You shouldn’t celebrate when any business goes under. Money lost, people out of work, dreams dashed.
Yet, score one for the little guy.
It will be five years ago this September that the mother-daughter team of Holly Sjo and Samantha Wood opened up The Cupcake Counter, a tiny, 290-square foot store wedged between a parking garage and a La Quinta Inn on Madison Street. And a year later, New York giant Crumbs opened up directly across at Madison and Franklin.
In 2011, I compared the two this way:
“Cupcake Counter cupcakes weigh about 2¾ ounces and look exactly like the cupcakes your mother would bake and bring to your first-grade classroom in a tinfoil-lined box to celebrate your birthday. The icing can be spare — sometimes it doesn’t even cover the cupcake top, but leaves a gap of bare cake rimming the crinkly paper wrapping. Decoration might be a single tiny red candy heart, set directly in the center. I would describe Cupcake Counter cupcakes as simple, classic cupcakes with a certain quiet dignity; solemn cupcakes, maybe even a little sorrowful; cupcakes as Wayne Thiebaud would paint them. Sometimes only a handful are on display.”
“Across the street at Crumbs is a different story. … The display case is jammed with cupcakes, ranging from 1-ounce minis to the “Colossal Crumb” intended to feed eight people. The ‘signature’ cupcakes are 7-ounce, 500-calorie behemoths the size and shape of grapefruits, domed high with icing, studded with candy, drenched in chocolate, crusted with sprinkles. Circus-like cupcakes. Mardi Gras cupcakes.”
The assumption, of course, was that the big chain would drive the tiny storefront out of business. That’s how life works. Sometimes. But just as mice outlasted mammoths and the Book Bin in Northbrook saw Borders come and go, so Crumbs shut down while the The Cupcake Counter bakes on.
This week Crumbs announced it is closing its 65 stores in 12 states, including two in Chicago, on Madison Street and in Water Tower Place. Its stock has been delisted.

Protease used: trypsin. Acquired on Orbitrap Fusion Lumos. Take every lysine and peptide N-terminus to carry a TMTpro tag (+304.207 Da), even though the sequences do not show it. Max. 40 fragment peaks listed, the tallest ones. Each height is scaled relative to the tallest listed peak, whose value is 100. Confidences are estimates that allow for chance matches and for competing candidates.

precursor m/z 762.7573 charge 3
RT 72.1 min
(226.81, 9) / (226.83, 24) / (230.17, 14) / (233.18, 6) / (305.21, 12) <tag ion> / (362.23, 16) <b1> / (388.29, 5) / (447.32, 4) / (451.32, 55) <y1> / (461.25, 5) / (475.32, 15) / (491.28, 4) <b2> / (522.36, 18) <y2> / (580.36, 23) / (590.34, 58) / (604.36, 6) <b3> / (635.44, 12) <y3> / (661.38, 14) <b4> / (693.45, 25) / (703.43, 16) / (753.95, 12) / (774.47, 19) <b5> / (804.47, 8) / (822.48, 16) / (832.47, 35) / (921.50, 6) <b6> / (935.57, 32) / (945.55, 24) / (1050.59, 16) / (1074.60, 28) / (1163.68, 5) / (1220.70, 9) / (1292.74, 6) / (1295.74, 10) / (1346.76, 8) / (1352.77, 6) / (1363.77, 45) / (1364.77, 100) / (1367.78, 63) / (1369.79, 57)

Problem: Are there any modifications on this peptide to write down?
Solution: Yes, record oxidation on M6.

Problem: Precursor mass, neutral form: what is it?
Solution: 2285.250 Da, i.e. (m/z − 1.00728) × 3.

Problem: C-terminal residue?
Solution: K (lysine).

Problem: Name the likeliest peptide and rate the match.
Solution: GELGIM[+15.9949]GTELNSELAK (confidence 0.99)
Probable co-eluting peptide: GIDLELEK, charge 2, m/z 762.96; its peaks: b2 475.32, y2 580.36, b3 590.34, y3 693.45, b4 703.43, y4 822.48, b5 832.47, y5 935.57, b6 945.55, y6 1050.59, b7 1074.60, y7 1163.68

What happened? Though one pastry chef I talked to called Crumbs, off the record, “shockingly bad,” in the taste test I conducted with my family three years ago, we decided Crumbs was as good as The Cupcake Counter, while offering 250 percent more cupcake at a 25 percent greater price.
They were huge.
“Crumbs was big,” said Sarah Levy, a desert maven who had boutique bakeries around Chicago and now is entering the airport food concession business through her S. Levy Foods. “Not a nice little indulgence. There’s guilt associated with eating such a large cupcake.”
She speculated that the out-of-town aspect might be a factor. “Chicago likes to support local business, so maybe the fact that they were this big chain …” but then she observed that Sprinkles, based in California, still has “lines out the door.”
Does this mean the cupcake craze is over?
“I hope the cupcake craze is over,” Levy said. “In a way, I never full understood it. I think there’s still a ton of people who absolutely love cupcakes. The cupcake craze is not dead, but maybe it’s slowing down. Maybe doughnuts have taken over. The doughnut eaters are taking away from the cupcake eaters.”
And then she went on to rhapsodize the Doughnut Vault. She certainly has a point.
The only downside, except for those who worked for, invested in or genuinely liked Crumbs, is for the mother-daughter duo who owned The Cupcake Counter. Facing family obligations, they sold three years ago to Marlene Kritlow, who is not at all puzzled as to why Crumbs went belly up.
“It makes a difference when you bake fresh,” said the lifelong Chicagoan, who grew up in Uptown and “had the itch” to bake. “I think people can tell the difference.”
She said she has been watching Crumbs close locations around Chicago for a year.
“Their quality was different,” she said, noting Crumbs cupcakes were baked off-site and not always that day. “My customers would go, then they would come back.”
She watches expenses closely, and her store is always busy. “There’s no downtime,” she said. “We’re happy, a great location.”
Does she see the cupcake craze fading?
“No, cupcakes are never going out of style,” Kritlow said. “Some of these franchises might open and close, there will always be trends. But people have always wanted and loved cupcakes. It’s a portion, like an individual little present to the person. That never goes out of style.”